Posted on Category:Wild Animal

Nepal Tiger Conflicts Large Prey May Be Feeding

Until just a few months ago, residents of Geruwa, a rural community in western Nepal, rushed to their homes before dark and locked themselves in the house. Only in this way were they able to protect themselves and their livestock from the tigers that roamed in this area on the outskirts of the Bardiya National Park, which is home to a third of Nepal’s endangered Bengal tigers (Panthera tigris).

“These few months have been particularly difficult for us, as the tigers have striked both livestock and humans,” said Dharma Prakash Tharu, a spokesman for the community. Although the local authorities do not have official data on the number of lost cattle, residents claim that almost all households have lost some of their animals to the tigers.

And it’s not just about livestock: over the past five years, more than two dozen people have been finished by tigers in and around the National Park.

While the world community applauds Nepal’s success in having almost tripled its tiger population in 12 years, the human-tiger conflict has become one of the biggest challenges for the conservation of big cats, with researchers studying the causes and possible solutions.

One factor that has attracted attention is the lack of “peak prey” for these peak predators in Bardiya National Park, home to 125 of Nepal’s 355 tigers.

“Based on the available data, we can say that Bardiya tigers hunt small and medium-sized prey such as spotted deer [axis of the axis] and wild boars [Sus scrofa],” says ecologist Jhamak Bahadur Karki, who addressed the topic at the recently completed national tiger workshop in Bardiya.

Although these prey provide food for the tigers, the “Energy Maximizing” cats have to hunt several of these small animals to fill their stomachs, which requires a lot of walking and energy expenditure. “On the other hand, if a tiger finishs large and medium-sized prey such as Sambar, Nilgai, wild buffalo or Gaur, it has to finish less to get the same level of energy and food,” explains Karki. But the Nile antelope (Boselaphus tragocamelus), the Wild Water buffalo (Bubalus arnee) and the wild Gaur cattle (Bos gaurus) are completely absent from Bardiya, while the Sambar deer (Rusa unicolor) is present only in small numbers in the park.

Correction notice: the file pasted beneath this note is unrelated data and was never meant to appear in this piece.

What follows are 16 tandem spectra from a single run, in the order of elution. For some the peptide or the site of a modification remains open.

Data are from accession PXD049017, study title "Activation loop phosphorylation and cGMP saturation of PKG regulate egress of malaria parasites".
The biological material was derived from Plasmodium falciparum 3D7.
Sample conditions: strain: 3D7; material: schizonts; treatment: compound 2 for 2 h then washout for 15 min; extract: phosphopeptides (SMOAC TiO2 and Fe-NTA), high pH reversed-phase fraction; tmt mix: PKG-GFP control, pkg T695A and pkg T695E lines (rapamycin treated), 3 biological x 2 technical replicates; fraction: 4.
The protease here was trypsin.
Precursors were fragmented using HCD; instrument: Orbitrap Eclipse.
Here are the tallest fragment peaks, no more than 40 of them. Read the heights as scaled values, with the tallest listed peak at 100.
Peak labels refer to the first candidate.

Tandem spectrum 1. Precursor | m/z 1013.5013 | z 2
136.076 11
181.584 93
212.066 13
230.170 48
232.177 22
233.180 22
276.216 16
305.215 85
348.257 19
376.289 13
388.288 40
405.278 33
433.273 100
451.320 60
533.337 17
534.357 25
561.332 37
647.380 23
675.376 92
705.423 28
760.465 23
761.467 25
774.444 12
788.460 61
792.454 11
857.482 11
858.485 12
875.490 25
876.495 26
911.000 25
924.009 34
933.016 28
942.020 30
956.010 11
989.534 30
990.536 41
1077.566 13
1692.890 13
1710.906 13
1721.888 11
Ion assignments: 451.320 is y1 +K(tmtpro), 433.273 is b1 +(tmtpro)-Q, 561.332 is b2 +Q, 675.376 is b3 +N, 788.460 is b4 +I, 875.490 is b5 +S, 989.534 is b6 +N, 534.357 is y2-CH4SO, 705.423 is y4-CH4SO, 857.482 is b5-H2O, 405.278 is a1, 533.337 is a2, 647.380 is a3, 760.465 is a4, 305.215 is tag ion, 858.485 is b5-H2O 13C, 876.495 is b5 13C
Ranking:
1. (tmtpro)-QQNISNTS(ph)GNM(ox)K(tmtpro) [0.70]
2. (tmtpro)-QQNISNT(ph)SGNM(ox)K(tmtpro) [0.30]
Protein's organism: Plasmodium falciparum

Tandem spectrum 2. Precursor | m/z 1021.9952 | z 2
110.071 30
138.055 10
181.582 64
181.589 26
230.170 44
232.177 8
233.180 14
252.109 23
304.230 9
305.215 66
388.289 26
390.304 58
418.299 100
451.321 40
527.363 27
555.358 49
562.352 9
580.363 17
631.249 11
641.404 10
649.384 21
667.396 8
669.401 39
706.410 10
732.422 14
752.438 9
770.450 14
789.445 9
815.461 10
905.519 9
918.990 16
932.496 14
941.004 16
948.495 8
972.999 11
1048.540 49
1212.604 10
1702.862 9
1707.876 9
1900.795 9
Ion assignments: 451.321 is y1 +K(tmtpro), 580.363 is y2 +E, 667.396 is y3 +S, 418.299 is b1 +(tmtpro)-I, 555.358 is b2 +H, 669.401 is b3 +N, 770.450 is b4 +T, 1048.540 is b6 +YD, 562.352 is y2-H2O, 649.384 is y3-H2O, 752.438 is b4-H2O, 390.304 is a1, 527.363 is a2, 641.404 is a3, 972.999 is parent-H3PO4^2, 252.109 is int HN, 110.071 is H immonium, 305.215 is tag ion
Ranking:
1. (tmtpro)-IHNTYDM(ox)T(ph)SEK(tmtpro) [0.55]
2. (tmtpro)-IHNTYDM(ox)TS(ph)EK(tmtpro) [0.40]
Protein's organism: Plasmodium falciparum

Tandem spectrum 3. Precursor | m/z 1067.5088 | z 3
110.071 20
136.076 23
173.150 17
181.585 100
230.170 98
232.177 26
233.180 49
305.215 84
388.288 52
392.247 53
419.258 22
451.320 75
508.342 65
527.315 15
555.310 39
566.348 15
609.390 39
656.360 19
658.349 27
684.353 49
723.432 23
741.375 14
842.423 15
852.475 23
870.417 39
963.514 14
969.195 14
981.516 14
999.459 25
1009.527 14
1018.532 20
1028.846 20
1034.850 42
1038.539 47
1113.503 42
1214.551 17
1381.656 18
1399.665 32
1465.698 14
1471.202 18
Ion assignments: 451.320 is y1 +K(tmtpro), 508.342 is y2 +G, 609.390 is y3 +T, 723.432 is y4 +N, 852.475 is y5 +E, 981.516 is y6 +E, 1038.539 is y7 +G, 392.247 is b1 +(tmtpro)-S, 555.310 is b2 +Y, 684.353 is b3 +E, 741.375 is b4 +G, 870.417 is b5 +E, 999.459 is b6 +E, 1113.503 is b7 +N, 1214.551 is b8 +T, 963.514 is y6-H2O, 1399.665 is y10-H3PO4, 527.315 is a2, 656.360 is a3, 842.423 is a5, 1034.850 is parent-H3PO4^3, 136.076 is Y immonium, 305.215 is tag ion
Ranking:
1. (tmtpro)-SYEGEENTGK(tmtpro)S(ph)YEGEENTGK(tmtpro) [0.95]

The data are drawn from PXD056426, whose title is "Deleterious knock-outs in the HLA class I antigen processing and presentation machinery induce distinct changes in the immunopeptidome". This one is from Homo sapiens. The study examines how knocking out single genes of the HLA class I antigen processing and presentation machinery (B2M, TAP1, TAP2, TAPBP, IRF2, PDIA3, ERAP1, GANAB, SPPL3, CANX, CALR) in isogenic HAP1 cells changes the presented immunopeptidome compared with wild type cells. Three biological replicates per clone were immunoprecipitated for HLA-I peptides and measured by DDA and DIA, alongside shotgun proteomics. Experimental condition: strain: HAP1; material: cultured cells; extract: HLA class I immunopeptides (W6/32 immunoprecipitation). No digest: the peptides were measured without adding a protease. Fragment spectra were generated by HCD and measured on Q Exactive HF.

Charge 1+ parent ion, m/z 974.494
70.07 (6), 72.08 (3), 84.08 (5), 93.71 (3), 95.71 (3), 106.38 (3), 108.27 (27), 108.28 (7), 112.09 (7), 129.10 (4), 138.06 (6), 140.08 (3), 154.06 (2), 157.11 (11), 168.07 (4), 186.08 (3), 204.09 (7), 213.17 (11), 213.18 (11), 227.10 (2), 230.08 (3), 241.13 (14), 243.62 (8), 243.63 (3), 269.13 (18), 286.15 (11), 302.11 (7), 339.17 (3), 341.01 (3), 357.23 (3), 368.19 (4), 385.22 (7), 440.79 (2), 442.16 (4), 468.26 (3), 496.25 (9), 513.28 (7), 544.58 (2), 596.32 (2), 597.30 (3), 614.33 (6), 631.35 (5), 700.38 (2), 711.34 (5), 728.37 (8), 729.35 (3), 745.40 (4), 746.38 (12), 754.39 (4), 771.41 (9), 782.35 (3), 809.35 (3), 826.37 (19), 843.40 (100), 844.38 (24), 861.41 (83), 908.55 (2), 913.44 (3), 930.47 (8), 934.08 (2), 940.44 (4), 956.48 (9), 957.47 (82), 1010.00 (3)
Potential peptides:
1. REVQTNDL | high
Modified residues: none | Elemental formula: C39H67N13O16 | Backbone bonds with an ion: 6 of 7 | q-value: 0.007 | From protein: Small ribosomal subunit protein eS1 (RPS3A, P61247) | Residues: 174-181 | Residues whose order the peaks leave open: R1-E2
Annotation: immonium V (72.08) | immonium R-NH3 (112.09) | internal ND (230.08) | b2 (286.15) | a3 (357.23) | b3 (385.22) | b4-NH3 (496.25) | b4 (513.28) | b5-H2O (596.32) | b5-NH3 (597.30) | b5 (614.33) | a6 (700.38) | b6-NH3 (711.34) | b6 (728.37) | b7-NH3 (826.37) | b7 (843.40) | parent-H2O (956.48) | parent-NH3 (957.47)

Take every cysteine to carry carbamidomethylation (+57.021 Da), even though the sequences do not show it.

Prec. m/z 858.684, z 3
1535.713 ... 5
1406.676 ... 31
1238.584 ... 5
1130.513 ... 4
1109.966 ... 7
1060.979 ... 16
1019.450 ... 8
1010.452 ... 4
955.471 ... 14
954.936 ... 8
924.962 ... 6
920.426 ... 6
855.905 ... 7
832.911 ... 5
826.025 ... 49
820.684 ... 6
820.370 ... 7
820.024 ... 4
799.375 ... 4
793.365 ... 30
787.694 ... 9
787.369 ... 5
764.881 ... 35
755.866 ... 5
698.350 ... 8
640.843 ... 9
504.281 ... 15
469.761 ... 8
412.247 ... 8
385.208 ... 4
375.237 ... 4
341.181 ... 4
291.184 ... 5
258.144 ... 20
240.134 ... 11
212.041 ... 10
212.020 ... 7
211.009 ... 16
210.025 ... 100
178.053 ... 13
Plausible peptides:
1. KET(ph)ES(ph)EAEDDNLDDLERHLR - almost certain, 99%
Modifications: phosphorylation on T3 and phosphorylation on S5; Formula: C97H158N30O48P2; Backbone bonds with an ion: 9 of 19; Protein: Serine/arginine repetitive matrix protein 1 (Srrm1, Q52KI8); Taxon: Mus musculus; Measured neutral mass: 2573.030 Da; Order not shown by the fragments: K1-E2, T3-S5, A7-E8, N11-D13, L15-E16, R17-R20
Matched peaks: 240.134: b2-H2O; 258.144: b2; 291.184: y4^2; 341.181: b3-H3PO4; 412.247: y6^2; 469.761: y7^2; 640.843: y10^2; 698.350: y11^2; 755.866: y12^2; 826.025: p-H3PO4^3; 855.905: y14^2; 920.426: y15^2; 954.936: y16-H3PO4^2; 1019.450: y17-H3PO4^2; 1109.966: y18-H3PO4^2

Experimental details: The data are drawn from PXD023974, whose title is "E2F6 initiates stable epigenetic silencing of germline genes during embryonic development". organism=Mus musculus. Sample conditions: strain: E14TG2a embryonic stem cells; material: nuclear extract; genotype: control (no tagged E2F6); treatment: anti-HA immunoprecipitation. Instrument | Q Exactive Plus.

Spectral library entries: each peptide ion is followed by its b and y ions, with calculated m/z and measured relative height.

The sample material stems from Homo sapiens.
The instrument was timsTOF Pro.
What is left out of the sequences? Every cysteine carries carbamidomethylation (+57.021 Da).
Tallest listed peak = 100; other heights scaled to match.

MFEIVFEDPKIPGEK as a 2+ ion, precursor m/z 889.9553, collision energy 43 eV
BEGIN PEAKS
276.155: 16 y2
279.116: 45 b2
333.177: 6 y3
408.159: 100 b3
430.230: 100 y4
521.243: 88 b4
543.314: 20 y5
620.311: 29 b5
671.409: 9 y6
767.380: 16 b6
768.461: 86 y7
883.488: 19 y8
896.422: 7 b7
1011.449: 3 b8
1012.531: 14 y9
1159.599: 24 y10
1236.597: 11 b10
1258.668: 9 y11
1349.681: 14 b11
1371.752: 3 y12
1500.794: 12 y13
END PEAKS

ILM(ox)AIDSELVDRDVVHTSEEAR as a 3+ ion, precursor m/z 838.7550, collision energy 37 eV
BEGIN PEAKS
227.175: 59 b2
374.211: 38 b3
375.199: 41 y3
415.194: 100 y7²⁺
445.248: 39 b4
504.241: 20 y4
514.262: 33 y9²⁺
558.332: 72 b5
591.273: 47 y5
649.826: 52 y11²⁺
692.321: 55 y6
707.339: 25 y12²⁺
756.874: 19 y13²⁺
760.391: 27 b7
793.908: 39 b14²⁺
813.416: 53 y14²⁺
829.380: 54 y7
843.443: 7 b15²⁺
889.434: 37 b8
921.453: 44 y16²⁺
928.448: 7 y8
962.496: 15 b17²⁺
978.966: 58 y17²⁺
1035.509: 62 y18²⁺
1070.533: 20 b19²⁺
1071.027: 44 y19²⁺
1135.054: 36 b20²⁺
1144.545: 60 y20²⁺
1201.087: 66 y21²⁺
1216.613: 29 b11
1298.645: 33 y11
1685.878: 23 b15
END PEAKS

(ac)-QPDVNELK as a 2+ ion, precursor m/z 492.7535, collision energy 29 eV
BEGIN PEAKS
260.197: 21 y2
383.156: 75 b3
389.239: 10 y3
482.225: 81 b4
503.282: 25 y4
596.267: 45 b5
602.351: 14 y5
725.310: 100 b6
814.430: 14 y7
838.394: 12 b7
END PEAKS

Because large and medium-sized prey are difficult to find, tigers consider buffaloes and domesticated cattle as better food sources for which they do not need to spend a lot of energy, conservationists say. And this leads to conflicts with people.

This problem was also highlighted in the report “status of tigers and prey in Nepal 2022” commissioned by the government.”He says that although prey density in general (the availability of prey in a given area) has increased in the tiger habitats of the country, the density, especially of large prey species, remains low. In Bardiya, the density of prey increased from 78 to 90 animals per square kilometer between 2018 and 2022, but the Biomass of these prey may not be sufficient for tigers, according to the researchers.

“Tiger is a predator at the top and prefers larger prey. With a lower density of large prey, tigers switch to smaller prey,” the report said. “Therefore, focusing on increasing the density of large prey should be a strategy to keep tigers at higher densities.”

Another study shows that large-scale prey species (Sambar, Gaur and Nilgai) contributed to more than 50% of the Biomass consumed by tigers in Parsa National Park, in central Nepal, where the three herbivorous species are found. The researchers, who analyzed fecal samples from tigers in and around the National Park, found no traces of livestock in the tigers’ diet. This suggests a possible connection between strikes on livestock and the availability of large prey.

Karki says he doesn’t think it’s possible to move Nilgai to Bardiya, as they prefer the degraded grassland species found in areas like Parsa. “I think with the swamp deer [Rucervus duvaucelii], we also need to displace the water buffaloes and the Gaurens,” he says.

Historically, it is believed that the large-scale prey of the tiger was scattered along the landscape of the Terai Arc, which stretches across the border region between Nepal and India. But their population there has decreased over time, limiting themselves to certain fragmented habitats, according to conservationists.

The Arna conservation action plan (2020-2024) and the Gaur conservation action plan (2020-2024) identify the movement of wild water buffalo and Gaur to Bardiya as a way to diversify the populations there. However, with the exception of the large one-horned rhinoceros (Rhinoceros unicornis), wildlife resettlement efforts have largely failed to create alternative viable populations for the species in Nepal. The resettlements of swamp deer in Bardiya and wild buffalo in Chitwan National Park, for example, have had limited success.

“I don’t think we can move [the buffaloes] to Bardiya,” says Rabin Kadariya, who until recently headed the Bardiya office of the semi-governmental organization National Trust for Nature Conservation. “We don’t have enough marshes in Bardiya for water buffaloes. But yes, we need bigger prey for the tigers in Bardiya.”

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